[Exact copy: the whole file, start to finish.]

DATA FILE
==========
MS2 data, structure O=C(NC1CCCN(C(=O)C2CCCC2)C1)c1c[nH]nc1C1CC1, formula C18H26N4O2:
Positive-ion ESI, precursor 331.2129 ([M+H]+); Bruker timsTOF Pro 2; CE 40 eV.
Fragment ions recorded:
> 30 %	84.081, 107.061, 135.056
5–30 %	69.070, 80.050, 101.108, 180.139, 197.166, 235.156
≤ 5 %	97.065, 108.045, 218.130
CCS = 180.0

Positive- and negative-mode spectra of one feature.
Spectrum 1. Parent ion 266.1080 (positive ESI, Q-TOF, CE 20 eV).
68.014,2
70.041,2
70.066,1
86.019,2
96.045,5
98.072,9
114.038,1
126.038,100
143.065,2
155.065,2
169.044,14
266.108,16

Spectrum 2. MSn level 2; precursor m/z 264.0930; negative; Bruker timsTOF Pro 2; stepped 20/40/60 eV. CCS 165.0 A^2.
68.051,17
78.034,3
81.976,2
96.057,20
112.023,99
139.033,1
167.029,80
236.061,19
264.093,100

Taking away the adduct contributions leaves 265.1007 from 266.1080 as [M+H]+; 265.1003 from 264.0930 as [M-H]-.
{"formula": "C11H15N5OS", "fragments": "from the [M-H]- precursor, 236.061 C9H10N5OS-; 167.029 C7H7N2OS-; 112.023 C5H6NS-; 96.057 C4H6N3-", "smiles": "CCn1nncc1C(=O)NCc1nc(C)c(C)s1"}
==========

MS2 data, structure O=C(NC1CCCN(C(=O)C2CCCC2)C1)c1c[nH]nc1C1CC1, formula C18H26N4O2:
Positive-ion ESI, precursor 331.2129 ([M+H]+); Bruker timsTOF Pro 2; CE 40 eV.
Fragment ions recorded:
> 30 %	84.081, 107.061, 135.056
5–30 %	69.070, 80.050, 101.108, 180.139, 197.166, 235.156
≤ 5 %	97.065, 108.045, 218.130
CCS = 180.0

Positive- and negative-mode spectra of one feature.
Spectrum 1. Parent ion 266.1080 (positive ESI, Q-TOF, CE 20 eV).
68.014,2
70.041,2
70.066,1
86.019,2
96.045,5
98.072,9
114.038,1
126.038,100
143.065,2
155.065,2
169.044,14
266.108,16

Spectrum 2. MSn level 2; precursor m/z 264.0930; negative; Bruker timsTOF Pro 2; stepped 20/40/60 eV. CCS 165.0 A^2.
68.051,17
78.034,3
81.976,2
96.057,20
112.023,99
139.033,1
167.029,80
236.061,19
264.093,100

Taking away the adduct contributions leaves 265.1007 from 266.1080 as [M+H]+; 265.1003 from 264.0930 as [M-H]-.
{"formula": "C11H15N5OS", "fragments": "from the [M-H]- precursor, 236.061 C9H10N5OS-; 167.029 C7H7N2OS-; 112.023 C5H6NS-; 96.057 C4H6N3-", "smiles": "CCn1nncc1C(=O)NCc1nc(C)c(C)s1"}